September 16th to 27th.
During these days I remained at Mythene with Malcolm Ross after the others had returned to Kephalos. I was ill most of the time with stomach trouble and did not seem to get any better. There was great enthusiasm amongst the Greek officers for a short time at the rumours that Greece intended to come into the war. Wevw were cheered in the local restaurants and the town was en fete. But this mood changed into something like depression when the officers and men received orders to prepare to depart. Then the recolllection of the former Balkan wars came back to them and they were none to happy. We must face the facts. The Greeks are not a fighting race and would give all they possess to to keep out of the struggle. As a fighting asser there army is of small value.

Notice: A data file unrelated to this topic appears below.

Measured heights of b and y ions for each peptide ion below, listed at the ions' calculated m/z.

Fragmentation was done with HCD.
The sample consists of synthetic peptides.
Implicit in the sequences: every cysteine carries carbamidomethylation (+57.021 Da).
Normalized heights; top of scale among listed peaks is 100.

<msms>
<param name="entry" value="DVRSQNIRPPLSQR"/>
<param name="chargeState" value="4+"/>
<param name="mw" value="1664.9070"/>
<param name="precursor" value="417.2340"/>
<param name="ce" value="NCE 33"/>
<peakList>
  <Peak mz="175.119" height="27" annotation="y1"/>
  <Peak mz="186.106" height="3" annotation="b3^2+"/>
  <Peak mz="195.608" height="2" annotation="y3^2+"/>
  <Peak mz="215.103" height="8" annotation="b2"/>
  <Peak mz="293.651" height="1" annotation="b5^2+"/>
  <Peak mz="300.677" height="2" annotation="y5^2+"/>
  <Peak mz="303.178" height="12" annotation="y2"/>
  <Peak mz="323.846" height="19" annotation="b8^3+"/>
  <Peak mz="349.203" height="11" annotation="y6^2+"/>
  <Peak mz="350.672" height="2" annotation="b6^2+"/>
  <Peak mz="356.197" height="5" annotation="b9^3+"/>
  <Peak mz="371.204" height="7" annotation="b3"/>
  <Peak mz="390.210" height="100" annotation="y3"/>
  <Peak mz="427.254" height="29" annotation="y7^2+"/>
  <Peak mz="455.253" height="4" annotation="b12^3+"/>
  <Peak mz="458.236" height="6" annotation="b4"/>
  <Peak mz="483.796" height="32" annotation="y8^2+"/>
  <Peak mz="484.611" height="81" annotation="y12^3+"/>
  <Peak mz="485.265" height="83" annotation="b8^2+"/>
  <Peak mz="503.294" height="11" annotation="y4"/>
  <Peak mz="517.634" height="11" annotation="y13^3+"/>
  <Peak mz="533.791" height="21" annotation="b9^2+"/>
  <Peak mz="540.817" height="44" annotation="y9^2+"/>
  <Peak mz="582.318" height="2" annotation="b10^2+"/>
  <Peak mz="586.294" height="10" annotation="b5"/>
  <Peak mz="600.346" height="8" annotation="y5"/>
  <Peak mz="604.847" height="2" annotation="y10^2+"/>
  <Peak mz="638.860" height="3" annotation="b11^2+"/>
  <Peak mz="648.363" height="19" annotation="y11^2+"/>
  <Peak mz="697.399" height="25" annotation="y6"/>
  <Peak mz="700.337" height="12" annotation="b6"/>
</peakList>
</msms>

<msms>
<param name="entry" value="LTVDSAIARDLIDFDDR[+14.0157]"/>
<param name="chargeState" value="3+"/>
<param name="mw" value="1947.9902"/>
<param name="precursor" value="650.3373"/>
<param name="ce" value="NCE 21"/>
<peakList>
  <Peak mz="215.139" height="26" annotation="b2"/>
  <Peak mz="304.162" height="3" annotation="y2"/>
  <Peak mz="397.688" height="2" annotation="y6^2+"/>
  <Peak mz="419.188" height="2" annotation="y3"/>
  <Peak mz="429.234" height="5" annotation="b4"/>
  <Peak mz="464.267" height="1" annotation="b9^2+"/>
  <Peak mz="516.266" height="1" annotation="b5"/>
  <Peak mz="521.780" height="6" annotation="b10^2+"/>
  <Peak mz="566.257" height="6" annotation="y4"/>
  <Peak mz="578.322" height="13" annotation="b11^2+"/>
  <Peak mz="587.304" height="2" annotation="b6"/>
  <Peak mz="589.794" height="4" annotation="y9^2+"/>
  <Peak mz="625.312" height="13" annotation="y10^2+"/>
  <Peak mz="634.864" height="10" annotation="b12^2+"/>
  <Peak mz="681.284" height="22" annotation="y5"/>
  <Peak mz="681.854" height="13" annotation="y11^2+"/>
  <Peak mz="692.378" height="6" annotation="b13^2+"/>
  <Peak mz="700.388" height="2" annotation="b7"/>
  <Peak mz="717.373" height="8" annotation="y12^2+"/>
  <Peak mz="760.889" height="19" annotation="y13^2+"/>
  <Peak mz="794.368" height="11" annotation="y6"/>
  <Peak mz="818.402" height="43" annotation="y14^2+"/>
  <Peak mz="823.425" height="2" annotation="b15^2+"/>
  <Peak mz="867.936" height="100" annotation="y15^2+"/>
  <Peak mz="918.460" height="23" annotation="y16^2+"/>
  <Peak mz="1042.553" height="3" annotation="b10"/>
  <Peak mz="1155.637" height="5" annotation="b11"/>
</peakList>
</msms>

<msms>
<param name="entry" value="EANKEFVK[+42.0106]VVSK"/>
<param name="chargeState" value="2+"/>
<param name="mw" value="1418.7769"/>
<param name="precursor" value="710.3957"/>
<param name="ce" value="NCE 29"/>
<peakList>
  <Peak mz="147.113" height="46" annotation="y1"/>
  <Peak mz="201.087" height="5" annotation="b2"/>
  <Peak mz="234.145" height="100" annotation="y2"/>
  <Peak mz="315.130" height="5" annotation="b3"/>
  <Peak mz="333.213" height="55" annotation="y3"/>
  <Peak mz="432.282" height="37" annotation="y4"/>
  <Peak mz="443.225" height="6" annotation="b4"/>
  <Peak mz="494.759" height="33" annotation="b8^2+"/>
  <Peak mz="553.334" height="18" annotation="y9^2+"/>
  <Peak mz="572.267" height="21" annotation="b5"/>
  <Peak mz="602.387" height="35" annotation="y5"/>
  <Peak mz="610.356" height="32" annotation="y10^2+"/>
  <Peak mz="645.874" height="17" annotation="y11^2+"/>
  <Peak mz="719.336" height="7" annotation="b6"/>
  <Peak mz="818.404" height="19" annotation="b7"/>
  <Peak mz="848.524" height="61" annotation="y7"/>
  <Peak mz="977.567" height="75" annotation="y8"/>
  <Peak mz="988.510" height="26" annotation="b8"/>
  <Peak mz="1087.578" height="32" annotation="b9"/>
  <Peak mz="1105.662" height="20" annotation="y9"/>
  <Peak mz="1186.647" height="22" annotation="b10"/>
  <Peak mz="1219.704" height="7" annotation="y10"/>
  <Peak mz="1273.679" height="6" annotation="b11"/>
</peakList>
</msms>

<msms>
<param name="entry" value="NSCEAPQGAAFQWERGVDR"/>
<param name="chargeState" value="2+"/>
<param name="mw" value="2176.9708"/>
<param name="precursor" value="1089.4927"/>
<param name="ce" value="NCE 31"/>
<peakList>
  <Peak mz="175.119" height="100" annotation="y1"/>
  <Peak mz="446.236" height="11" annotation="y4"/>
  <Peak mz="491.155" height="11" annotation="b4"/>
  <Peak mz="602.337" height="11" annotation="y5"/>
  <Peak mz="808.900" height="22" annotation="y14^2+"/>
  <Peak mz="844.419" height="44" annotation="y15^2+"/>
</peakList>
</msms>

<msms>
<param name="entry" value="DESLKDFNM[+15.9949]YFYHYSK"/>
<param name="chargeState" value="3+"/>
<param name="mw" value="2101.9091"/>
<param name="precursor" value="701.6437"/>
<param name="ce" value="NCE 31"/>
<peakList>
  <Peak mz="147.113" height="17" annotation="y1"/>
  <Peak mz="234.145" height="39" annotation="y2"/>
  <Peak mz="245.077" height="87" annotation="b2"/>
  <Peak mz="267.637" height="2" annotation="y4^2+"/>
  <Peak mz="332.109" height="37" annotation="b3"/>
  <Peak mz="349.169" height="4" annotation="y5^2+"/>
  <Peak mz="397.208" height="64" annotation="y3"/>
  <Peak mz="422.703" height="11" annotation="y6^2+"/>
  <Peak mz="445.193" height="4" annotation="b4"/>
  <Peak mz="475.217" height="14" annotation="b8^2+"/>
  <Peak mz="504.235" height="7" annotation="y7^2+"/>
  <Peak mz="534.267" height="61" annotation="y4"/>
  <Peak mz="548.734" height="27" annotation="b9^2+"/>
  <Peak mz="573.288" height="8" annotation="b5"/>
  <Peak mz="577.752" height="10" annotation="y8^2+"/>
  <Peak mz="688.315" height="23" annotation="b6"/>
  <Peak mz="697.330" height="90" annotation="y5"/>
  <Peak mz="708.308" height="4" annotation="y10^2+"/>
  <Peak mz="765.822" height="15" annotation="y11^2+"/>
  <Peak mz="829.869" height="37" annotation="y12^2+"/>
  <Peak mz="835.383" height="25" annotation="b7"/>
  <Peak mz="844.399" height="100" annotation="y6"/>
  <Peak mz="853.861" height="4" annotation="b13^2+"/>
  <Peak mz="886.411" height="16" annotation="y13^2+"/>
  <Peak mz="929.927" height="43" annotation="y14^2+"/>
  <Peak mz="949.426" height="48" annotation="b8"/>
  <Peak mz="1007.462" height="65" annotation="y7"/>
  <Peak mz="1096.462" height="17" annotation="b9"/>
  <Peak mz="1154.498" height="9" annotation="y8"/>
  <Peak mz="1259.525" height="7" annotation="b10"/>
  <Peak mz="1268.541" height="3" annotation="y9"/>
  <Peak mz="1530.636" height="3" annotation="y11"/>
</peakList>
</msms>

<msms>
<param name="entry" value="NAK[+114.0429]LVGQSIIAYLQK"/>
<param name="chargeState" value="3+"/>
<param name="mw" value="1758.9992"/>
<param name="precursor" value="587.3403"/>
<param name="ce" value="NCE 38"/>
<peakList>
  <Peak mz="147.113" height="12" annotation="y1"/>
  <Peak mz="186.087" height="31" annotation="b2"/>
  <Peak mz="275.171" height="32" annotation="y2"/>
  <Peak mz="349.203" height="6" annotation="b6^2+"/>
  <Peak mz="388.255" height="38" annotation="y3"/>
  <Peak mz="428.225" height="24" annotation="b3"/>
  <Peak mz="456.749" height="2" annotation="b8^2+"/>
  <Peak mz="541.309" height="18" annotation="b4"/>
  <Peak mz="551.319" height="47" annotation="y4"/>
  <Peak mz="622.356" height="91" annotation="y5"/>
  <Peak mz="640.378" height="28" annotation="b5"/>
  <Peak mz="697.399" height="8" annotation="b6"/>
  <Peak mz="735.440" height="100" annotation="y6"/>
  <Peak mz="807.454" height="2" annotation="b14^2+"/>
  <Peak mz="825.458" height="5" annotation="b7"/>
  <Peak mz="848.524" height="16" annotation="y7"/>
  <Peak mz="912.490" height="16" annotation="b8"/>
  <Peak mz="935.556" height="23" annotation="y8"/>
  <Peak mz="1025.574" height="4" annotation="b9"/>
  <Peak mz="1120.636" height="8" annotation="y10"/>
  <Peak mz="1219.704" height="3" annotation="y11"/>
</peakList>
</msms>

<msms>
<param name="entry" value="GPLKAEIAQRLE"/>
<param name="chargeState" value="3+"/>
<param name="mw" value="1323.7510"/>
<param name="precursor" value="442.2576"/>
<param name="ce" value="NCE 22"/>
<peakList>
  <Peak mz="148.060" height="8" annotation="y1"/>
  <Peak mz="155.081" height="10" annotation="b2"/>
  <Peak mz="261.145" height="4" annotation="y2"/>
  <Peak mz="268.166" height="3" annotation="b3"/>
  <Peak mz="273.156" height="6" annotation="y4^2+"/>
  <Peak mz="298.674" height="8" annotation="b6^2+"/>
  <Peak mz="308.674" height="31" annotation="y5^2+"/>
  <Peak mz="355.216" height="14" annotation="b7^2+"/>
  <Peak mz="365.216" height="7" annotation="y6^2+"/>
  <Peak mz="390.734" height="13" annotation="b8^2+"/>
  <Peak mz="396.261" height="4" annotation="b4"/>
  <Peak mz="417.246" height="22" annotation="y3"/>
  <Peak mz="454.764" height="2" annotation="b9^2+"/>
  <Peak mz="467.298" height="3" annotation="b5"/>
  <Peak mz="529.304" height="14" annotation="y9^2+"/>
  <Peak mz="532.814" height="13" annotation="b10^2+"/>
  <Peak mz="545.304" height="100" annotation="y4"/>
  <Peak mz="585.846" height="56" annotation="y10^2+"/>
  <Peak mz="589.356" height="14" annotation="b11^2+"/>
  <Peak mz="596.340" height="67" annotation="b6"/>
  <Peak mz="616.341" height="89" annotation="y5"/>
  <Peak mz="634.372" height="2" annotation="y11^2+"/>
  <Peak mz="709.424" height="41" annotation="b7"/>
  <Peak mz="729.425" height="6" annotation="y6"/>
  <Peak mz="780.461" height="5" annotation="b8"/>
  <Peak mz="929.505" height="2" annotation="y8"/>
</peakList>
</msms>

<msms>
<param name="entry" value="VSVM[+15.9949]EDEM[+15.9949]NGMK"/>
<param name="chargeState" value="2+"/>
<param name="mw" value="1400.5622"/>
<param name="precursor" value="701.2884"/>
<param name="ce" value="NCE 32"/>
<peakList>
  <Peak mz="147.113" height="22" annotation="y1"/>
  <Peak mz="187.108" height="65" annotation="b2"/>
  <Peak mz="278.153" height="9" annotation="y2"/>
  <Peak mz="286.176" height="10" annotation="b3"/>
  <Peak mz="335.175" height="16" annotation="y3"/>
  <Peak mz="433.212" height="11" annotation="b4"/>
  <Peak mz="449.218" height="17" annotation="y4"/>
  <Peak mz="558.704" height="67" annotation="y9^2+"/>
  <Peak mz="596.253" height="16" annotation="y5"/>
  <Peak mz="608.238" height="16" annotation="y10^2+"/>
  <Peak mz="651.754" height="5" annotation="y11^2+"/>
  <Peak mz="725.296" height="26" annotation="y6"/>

During the time I was in Mythelene my soul amusement was found in the society of a little lady a Mrs Quincy Adams who was formerly a Miss Whittall of Smyrna. She then married an American Naval Officer. She was both gay and amusing and not having spoken to a lady for three months her society was extremely agreeable. I was obliged to prolong my visit owing to the inability of the Victory to obtain stores for her return voyage to Keplalos but this did not particularly matter as there was little chance of anything happenying on the Peninsular. However on Monday September 26th a small Greek Steamre came into port and we took passage on board her. The following morning we reached Tenedos and after lunching there took the afternoon Trawler for for Kephalos. I found that nothing had happened in my absence save a muting [mutiny?] amongst the servants who had drunk everything left in the camp. The corporal had wisely cleared off before